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Congress proposes amending Truth in Lending Act

National Mortgage Professional
Nov 18, 2007

Mortgagebot's Benchmark study tracks and analyzes online lending trendsMortgagePress.comMortgage lending online Mequon, Wis.-based Mortgagebot LLC is pleased to announce that it has completed and released its Benchmarks 2007 study. Benchmarks 2007 is significant because it is based on a comprehensive survey and analysis of the online lending practices and procedures that have been implemented at more than 3,600 mortgage-lending Web sites—Web sites that Mortgagebot maintains for its more than 700 clients nationwide. Benchmarks 2007 was developed as a part of Mortgagebot's ongoing commitment to helping its clients improve their online lending success. The research was conducted, analyzed, interpreted and published at no charge to Mortgagebot clients. "We're delighted to provide this unique and original research to our clients," said Mortgagebot President and CEO Scott Happ. "Our Benchmarks study analyzes the overall online lending practices of all Mortgagebot clients, and the results help them get a sense of how effectively they're responding to industry trends—and how well their businesses compare with their peers." "Our clients run the gamut in size," noted Happ, "so our study data represents the real-world activity of a broad spectrum of lenders. Half of our clients have less than $500 million in assets, and half have more. We're also very proud to serve 25 of America's top 100 banks and thrifts, and 40 of the top 100 credit unions." 2007 study tracks online borrower activity, lender business practices Benchmarks 2007 is the second such study to be done by Mortgagebot, the first one having been published to Mortgagebot clients in 2005. The 2007 study is divided into several sections, which present detailed data analysis on such topics as: • Loan product and decisioning statistics; • Online borrower behavior and Web site usage; • Lender Web site configuration and marketing; and • Lending channels and loan volume. Trends confirmed, myths debunked According to Happ, Benchmarks 2007 presents useful insights into the realm of consumer-direct, Web-based mortgage lending—insights that can help clients sharpen the focus and direction of their lending businesses. The study reveals that: • Young homeowners are turning to the Web for mortgages. More than half of all online mortgage applications are submitted by borrowers who are between 19 and 39 years of age. • The online channel is a force to be reckoned with. One-fourth of the lenders studied now originate more than half of their loan volume via the online channel. • Home-equity loans continue to be popular. The number of lenders implementing home-equity functionality in the direct-to-consumer channel has more than quadrupled since 2004. • Web-savvy borrowers apply for mortgages during peak business hours. Most borrowers visit a mortgage-lending Web site between the hours of 10:00 a.m. and 3:00 p.m., which indicates that they are more likely to apply for a loan while on a break or during a lunch hour than while at home in the evening. • Electronic disclosures are widespread. The number of lenders implementing online, Real Estate Settlement Procedures Act-related disclosure functionality has nearly tripled since 2004. • Loan officers are trading paper forms for online tools. Online lending solutions are moving strongly into the hands of loan officers—the implementation of loan-officer-specific Web sites has more than doubled since 2004. "Benchmarks 2007 also disproves some common online-lending myths," noted Happ. "For example, the median household income and credit score of the average online borrower is significantly higher than some reports would have us believe. Our nationwide data indicates that the median annual income is more than $85,000—and the average credit score is about 709. "We've also learned that the quality of online borrowers is much higher than some industry pundits' claim," Happ said. "Online loan applications taken by our clients have a more than 70 percent approval rate. And the median loan amount was $145,000 against a median purchase price of $210,000—which equates to a loan-to-value ratio of 69 percent." For more information, visit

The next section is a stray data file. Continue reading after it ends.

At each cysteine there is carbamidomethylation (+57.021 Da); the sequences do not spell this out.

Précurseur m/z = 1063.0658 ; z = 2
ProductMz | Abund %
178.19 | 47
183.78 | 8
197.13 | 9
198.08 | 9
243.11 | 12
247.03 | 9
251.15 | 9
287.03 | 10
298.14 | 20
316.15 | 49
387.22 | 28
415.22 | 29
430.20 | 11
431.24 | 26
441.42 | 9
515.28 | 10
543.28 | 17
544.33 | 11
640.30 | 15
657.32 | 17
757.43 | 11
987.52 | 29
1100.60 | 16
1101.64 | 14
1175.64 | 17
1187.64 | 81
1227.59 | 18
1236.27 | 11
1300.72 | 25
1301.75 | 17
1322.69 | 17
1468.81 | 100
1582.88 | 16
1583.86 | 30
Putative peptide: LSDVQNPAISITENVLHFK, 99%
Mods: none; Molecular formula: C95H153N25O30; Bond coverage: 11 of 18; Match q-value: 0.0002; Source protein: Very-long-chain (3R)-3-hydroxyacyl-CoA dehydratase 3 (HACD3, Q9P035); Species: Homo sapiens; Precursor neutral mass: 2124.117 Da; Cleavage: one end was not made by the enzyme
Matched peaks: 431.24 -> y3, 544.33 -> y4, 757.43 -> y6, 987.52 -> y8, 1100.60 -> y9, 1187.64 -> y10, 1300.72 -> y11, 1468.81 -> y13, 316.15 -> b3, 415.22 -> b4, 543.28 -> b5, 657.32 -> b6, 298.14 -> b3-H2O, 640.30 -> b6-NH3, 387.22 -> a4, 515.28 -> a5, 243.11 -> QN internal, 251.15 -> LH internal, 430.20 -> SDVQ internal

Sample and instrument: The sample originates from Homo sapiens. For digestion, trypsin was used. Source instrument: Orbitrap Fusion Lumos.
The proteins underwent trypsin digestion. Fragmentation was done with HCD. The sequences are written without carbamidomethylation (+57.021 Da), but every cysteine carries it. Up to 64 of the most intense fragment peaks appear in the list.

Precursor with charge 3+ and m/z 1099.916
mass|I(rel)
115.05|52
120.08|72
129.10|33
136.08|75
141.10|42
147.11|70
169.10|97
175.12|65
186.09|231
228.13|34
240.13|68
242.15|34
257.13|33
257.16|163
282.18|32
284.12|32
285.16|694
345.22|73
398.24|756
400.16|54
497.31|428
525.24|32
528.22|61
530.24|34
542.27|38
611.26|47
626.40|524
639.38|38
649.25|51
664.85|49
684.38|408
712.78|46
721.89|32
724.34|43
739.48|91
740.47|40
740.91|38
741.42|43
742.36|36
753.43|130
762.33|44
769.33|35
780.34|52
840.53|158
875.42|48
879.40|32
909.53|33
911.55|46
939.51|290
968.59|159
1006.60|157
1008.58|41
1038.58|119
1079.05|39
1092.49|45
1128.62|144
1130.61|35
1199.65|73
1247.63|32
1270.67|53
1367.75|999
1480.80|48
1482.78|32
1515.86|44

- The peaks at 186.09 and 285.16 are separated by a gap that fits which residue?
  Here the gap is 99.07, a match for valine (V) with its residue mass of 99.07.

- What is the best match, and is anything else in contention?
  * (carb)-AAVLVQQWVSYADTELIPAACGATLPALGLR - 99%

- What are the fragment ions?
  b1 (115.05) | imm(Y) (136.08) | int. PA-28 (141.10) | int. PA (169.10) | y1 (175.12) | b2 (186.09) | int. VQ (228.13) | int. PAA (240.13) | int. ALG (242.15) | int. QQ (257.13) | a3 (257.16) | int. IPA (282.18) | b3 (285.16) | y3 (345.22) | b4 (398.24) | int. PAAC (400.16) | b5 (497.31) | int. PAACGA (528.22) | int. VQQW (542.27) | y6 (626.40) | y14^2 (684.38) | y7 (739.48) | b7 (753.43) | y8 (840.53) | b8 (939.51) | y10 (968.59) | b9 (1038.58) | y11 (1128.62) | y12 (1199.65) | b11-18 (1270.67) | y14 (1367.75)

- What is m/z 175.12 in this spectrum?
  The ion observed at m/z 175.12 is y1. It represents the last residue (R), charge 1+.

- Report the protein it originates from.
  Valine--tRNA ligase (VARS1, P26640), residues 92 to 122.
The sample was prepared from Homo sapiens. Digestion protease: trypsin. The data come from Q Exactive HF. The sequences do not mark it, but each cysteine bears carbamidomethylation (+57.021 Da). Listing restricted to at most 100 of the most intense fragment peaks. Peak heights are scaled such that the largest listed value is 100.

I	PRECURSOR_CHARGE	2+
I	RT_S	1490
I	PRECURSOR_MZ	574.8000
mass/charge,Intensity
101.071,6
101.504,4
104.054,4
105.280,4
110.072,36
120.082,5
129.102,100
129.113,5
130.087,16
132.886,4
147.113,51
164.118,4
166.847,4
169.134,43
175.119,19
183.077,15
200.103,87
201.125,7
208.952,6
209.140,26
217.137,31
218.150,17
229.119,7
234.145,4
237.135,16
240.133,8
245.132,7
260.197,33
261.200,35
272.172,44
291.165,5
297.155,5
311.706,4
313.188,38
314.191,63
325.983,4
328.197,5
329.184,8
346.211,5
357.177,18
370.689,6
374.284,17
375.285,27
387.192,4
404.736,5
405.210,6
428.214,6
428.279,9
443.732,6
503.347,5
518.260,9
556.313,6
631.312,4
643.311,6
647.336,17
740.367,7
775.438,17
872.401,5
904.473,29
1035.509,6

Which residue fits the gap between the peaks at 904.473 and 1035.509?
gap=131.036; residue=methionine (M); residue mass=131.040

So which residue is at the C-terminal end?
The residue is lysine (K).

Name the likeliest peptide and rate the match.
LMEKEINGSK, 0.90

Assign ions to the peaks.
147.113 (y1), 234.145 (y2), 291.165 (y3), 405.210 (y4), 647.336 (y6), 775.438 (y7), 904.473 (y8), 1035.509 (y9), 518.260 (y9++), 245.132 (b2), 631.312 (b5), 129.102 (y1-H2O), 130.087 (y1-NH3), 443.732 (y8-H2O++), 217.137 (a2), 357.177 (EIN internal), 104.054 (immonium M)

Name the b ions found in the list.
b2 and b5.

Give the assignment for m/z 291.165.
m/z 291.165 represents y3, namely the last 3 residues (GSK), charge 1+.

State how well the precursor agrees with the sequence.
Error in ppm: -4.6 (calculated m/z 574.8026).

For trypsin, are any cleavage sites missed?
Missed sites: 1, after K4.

Nov 18, 2007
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